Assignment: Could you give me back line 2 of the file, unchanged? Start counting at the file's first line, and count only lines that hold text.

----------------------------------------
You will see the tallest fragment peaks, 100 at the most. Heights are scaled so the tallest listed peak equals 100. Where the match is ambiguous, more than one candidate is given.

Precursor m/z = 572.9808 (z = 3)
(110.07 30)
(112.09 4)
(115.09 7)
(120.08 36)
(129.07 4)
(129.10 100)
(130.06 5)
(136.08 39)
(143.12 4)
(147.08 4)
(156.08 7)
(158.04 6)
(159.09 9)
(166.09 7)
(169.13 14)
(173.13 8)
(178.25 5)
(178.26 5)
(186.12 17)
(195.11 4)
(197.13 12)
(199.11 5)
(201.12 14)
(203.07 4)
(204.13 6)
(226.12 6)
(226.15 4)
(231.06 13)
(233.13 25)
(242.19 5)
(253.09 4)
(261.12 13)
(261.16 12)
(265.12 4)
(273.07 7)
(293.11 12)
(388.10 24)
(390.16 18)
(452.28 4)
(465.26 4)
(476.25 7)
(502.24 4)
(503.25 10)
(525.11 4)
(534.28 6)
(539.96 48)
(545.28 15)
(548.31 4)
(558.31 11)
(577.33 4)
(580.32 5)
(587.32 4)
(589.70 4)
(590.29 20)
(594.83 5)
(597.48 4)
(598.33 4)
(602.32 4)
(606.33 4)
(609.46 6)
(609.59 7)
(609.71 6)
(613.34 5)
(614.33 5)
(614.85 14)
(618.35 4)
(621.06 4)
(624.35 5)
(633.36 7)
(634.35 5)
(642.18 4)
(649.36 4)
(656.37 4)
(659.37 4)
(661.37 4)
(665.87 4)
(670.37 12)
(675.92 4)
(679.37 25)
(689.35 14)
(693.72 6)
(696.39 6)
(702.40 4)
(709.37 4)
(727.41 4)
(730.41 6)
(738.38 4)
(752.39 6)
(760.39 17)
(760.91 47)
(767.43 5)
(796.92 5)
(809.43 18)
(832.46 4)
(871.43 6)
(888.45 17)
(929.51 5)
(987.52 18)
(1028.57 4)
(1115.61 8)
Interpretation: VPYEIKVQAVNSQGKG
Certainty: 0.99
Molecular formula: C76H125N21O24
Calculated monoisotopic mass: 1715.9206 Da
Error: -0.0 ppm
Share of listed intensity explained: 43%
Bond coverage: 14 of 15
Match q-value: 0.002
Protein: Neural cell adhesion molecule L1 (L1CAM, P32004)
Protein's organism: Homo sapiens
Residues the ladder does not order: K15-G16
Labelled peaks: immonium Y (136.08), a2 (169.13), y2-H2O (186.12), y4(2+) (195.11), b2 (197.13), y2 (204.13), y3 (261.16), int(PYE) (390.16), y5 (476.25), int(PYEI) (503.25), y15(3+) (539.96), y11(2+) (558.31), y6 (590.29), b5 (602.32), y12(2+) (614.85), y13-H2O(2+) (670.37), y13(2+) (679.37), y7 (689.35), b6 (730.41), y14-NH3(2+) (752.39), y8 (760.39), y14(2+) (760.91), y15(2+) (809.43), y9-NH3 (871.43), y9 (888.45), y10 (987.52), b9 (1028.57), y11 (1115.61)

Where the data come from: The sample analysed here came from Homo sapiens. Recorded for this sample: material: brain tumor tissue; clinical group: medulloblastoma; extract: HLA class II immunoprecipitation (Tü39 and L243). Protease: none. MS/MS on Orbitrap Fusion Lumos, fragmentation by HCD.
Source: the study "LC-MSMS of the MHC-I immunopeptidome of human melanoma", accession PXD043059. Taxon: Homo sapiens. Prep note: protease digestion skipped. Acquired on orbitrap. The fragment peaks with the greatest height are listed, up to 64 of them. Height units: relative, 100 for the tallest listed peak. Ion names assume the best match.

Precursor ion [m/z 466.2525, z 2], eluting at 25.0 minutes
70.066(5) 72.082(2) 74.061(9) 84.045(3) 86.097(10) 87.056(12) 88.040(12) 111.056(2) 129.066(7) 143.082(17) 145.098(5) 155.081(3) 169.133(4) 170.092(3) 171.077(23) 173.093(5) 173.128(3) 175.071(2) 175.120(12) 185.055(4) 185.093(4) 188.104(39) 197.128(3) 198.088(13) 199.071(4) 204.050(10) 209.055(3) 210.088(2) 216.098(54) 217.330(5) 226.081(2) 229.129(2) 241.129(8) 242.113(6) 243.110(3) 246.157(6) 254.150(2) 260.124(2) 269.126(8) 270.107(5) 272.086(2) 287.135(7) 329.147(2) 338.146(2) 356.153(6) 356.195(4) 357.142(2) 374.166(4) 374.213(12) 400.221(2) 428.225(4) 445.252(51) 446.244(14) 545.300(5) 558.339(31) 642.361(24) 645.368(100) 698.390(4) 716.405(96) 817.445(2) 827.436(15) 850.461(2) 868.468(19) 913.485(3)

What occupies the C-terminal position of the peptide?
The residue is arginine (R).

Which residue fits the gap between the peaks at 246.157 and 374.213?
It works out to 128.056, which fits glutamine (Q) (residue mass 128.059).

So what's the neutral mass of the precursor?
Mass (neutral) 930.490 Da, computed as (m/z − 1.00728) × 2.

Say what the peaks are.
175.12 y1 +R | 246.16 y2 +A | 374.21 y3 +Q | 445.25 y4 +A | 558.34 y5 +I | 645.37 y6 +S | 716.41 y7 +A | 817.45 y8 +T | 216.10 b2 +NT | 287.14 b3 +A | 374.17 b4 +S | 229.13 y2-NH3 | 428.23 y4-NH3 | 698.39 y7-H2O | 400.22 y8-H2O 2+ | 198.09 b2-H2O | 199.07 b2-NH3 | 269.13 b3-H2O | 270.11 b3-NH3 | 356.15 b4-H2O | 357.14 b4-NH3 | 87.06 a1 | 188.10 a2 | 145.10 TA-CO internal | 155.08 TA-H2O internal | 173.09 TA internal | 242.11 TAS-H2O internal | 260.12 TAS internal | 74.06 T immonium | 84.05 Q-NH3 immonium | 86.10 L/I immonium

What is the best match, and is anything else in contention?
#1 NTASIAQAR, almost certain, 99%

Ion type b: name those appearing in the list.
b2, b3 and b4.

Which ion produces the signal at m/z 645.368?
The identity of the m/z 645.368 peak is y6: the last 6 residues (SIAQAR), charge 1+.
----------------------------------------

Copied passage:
Precursor m/z = 572.9808 (z = 3)